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Klarinet Archive - Posting 000327.txt from 2005/07

From: "dnleeson" <dnleeson@-----.net>
Subj: RE: [kl] Mahler's Symphonies
Date: Thu, 28 Jul 2005 08:16:32 -0400

I must admit that when I played the symphony, that part alwasy
puzzled me. It contradicted my belief that instruments were
selected on the bases of minimizing sharps and flats. And not
only is the key signature of that final solo bizarre, there is
ample time to change to A bass had the composer wished. And the
part on A bass appeared to me to be far less difficult.

I thank you Joe for reminding me of this peculiarity.

Dan Leeson
DNLeeson@-----.net

-----Original Message-----
From: Joseph Wakeling [mailto:joseph.wakeling@-----.net]
Sent: Thursday, July 28, 2005 5:03 AM
To: klarinet@-----.org
Subject: Re: [kl] Mahler's Symphonies

dnleeson wrote:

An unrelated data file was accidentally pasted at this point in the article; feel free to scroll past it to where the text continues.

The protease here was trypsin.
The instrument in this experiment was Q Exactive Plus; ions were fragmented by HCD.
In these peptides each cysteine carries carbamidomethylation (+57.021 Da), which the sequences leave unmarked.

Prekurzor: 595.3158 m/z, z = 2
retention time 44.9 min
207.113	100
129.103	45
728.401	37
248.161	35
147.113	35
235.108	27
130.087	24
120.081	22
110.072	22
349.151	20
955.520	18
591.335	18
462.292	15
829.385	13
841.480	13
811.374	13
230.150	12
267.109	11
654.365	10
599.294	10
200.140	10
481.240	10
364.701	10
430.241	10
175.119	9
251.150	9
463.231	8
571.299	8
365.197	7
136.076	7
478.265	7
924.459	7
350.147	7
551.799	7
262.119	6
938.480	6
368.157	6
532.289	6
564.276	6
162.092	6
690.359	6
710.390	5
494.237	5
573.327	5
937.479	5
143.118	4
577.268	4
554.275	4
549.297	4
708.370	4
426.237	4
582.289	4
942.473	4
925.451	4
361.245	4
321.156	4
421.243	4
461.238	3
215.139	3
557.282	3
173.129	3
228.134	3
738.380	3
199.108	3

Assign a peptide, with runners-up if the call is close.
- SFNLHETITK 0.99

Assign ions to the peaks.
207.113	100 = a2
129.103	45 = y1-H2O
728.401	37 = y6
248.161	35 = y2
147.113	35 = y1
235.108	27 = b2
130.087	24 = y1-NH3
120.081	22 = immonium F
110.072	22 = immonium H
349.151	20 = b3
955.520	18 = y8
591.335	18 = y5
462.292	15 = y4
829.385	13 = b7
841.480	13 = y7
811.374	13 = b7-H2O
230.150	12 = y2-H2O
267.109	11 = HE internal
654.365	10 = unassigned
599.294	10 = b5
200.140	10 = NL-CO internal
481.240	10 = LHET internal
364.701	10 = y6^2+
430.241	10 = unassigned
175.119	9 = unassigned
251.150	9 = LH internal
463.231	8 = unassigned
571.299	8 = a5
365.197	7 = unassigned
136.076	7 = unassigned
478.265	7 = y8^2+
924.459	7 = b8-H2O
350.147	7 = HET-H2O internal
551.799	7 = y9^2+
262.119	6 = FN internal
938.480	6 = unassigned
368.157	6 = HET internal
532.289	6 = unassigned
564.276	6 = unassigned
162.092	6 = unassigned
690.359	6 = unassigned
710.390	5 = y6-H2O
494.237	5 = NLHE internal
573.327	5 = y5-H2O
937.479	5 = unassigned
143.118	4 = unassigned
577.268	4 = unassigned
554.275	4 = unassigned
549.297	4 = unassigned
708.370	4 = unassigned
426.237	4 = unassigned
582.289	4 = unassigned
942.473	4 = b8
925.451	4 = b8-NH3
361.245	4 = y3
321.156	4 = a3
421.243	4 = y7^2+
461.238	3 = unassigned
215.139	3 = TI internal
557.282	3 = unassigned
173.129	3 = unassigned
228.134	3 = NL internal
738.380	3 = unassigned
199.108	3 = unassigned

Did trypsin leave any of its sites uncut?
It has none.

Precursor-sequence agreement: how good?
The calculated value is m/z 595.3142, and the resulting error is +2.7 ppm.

> The Mahler 4 is a case in point. It is not as you suggest for
A,
> B-flat, C, and bass, but rather for A, B-flat, and C soprano
> clarinets, and A and B-flat bass clarinet.

As I recall, isn't there a further interesting aspect to the bass
part
in this symphony, which is that it ends with an extended duet for
cor
anglais and bass clarinet in Bb---but with the latter part in the
written key of F# major?

Which, since an A bass was clearly available, has some
interesting
implications about Mahler's desire for the instrumental colour,
no?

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